Gene is teaching me how to play checkers. He lets me be red and I learn about jumping and kinging. I think about Grady’s checkerboard and think that next time I might just ask him for a game. We could sit outside at his checker table and watch the rich people go in and come out the Ghoston Hotel.
“Cono, there’s a new kid in town. He’s got two pairs’a boxing gloves.”
“Who is he?”
“We call him Oklahoma ‘cause that’s where he’s moved from.”
“Can I box with him?”
“He’s a little bigger’n you are.”
“Don’t matter. Everybody’s bigger than me, ‘cept you.” Being small doesn’t seem to bother Gene one iota. He knows how to stand real tall in his shoes.
Gene gets us together at the open lot. Of course, I put on Oklahoma’s old pair, the ones with the black cracked leather and torn laces. It doesn’t matter. They feel good on my hands, strong and powerful, like I could reach down and pick up the whole town.
“Ready to box?” he asks.
“Ready,” I say. I try to remember the punches Aunt Nolie has taught me, the ones my Dad used to clobber the Tombstone.
Oklahoma and me start out in the center of the lot, without any ring this time, but with boxing gloves on our third grade hands. He comes at me full force. I swing my arms like windmills trying to get a hold of something. He circles around me, trying to get my attention. He’s already done it. He’d gotten my attention alright, right on my mouth. A piece of my tooth is missing. The fight lasts a whole minute. He beat the tar outta me.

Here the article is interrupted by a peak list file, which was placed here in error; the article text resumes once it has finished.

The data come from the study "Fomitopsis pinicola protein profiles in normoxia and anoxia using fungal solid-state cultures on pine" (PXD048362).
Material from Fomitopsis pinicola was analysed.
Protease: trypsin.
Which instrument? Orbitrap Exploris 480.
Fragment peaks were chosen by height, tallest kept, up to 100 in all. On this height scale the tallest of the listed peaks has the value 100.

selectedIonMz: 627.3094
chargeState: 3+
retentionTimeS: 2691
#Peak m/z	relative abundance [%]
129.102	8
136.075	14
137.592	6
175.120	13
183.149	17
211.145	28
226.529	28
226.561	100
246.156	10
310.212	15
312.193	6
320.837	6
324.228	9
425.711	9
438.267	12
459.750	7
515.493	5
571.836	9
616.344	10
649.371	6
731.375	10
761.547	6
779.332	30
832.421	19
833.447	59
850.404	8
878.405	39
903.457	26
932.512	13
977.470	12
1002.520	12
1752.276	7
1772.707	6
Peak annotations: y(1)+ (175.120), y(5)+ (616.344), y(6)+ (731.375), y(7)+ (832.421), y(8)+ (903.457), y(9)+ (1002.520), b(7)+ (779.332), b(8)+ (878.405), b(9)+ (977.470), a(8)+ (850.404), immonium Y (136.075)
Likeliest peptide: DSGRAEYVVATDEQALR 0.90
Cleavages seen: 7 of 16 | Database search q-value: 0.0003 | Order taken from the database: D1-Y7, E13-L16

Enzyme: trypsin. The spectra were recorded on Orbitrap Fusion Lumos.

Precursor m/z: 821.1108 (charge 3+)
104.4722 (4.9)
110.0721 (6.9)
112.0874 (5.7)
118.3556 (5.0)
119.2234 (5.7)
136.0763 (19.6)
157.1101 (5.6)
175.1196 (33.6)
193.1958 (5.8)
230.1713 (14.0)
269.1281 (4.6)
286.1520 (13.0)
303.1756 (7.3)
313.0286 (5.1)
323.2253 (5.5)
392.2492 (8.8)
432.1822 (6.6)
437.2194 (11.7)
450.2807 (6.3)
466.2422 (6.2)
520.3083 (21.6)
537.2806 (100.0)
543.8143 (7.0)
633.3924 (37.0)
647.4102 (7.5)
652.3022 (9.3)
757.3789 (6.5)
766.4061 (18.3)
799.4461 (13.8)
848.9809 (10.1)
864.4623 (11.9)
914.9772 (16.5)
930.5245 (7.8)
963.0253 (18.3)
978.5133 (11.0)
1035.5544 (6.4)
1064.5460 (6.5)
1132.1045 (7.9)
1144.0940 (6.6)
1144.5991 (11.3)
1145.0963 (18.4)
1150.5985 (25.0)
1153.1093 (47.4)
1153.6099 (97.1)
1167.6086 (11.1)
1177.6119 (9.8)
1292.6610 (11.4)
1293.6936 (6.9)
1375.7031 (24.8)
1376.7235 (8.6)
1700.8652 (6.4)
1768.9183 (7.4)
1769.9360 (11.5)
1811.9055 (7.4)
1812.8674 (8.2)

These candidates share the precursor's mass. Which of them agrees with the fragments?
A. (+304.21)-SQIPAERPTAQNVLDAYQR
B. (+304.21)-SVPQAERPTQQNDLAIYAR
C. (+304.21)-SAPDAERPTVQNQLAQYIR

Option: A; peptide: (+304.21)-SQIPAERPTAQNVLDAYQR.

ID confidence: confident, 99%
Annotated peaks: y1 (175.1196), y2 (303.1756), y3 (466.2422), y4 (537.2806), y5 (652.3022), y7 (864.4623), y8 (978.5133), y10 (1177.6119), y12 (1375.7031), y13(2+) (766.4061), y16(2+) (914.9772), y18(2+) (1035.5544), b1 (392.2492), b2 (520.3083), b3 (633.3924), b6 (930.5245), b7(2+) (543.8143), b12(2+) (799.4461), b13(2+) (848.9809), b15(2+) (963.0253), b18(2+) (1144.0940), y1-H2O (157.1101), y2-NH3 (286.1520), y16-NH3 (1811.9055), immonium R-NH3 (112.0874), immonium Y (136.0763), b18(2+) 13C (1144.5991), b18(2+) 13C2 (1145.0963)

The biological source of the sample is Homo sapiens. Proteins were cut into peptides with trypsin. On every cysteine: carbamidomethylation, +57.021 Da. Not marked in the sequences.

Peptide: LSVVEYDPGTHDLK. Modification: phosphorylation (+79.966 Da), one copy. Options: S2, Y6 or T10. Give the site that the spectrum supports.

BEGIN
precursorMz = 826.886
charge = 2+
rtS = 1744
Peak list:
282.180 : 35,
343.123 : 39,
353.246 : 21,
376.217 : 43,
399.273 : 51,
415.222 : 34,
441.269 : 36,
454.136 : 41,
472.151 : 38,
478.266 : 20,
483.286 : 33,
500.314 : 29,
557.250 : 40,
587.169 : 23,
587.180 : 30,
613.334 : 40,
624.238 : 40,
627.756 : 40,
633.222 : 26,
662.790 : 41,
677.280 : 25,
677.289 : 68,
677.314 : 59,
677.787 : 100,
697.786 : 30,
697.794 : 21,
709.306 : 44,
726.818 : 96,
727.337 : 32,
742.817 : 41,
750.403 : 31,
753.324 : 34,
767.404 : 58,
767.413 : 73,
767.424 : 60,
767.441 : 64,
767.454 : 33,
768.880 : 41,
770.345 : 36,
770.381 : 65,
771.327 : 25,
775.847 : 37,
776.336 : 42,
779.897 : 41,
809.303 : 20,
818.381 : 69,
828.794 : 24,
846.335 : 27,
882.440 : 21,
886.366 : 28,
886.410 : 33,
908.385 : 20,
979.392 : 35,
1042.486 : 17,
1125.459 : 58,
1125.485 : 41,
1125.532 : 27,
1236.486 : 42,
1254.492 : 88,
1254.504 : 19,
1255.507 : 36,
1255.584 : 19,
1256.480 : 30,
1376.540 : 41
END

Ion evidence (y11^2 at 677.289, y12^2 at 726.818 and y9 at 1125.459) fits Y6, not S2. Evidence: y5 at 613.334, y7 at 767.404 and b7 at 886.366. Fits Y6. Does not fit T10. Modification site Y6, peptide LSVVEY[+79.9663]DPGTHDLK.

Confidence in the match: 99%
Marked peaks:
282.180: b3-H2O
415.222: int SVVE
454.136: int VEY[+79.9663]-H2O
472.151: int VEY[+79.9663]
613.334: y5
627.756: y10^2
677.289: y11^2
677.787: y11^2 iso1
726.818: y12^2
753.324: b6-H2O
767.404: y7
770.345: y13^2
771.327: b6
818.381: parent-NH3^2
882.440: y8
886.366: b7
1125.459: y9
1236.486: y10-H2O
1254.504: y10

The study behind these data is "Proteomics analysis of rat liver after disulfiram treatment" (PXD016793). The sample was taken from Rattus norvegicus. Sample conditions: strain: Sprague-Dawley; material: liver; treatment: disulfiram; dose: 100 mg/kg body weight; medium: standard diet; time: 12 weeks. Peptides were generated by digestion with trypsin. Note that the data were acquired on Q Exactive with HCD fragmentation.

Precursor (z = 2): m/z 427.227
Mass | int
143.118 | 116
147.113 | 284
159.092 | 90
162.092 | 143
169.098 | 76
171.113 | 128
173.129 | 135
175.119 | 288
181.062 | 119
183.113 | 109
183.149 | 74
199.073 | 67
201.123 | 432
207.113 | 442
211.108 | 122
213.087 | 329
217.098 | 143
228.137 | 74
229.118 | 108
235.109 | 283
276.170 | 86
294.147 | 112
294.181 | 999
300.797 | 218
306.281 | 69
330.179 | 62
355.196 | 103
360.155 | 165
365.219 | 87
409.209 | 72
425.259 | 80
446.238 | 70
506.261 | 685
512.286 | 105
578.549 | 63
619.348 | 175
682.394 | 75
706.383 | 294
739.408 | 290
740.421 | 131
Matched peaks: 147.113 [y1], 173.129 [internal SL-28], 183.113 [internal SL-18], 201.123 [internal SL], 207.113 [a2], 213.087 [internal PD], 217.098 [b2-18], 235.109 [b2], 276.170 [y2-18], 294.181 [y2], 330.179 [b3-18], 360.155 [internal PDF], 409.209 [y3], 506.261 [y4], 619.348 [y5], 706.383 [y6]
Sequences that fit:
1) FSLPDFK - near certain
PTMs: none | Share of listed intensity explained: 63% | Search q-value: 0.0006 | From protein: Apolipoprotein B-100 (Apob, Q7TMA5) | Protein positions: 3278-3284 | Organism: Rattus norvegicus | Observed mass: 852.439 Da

“Ya okay, Cono?” asks Oklahoma.
“Sure,” I say even though I got dog tired after one minute. “Jes’t lost a piece’a my tooth’s all,” I bend down to try to find it.
Gene looks in my mouth to see my broken tooth and says, “Cono, ye ain’t gonna find that tiny piece of tooth, not in this dirt’n weeds. Why’re’ ye lookin’ fer it anyhow?”
“Ya gonna try to glue it back on or somethin’?” laughs Oklahoma. I just shrug my shoulders and stop looking. I don’t want to tell them that I wanted to save it for my box of specials.
When Oklahoma has his back turned, I tear off a piece of the worn lace from my borrowed glove and stick it in my pocket. That’ll have to do.
I’m not a good boxer yet, that’s for sure. But at least now I can say that I’ve worn real boxing gloves, felt the goodness in them and have a broken tooth to prove it. Getting a beating in checkers in one thing, but getting a real beating is different.
I get home and show Mother my tooth.
“Don’t worry none ‘bout it, Cono. When ye grow, yer tooth’ll grow right along with ye and that little chip won’t even show.”
That’s what I’m afraid of.
Excerpt from No Hill for a Stepper, by C. Dennis-Willingham
The “real” Cono (in the two pictures below) grew up to be a boxer in the Army. And later, he became the man I would lovingly call, “Daddy.”
by C. Dennis-Willingham
and sorry my photo doesn’t give your work the justice it deserves.
Great insight from a great writer. I hope the 35% get ABC’s message loud and clear – most of us will NOT tolerate this kind of racist bullying – or any kind for that matter.
(fun with poetry and photoshop)
Maybe it was a low point for Dad but for me, it was anything but.
We were living at the Dennis ranch, when Dad came home drunk and decided it was time to act like a real rodeo star. I was standing outside the corral, where we kept one of our two-year-old bulls. Dad saunters over to me and slurs, “ Cono, grab that bull o’r yonder. Hold’em still ‘til I get on. I’m gonna ride this son of a bitch”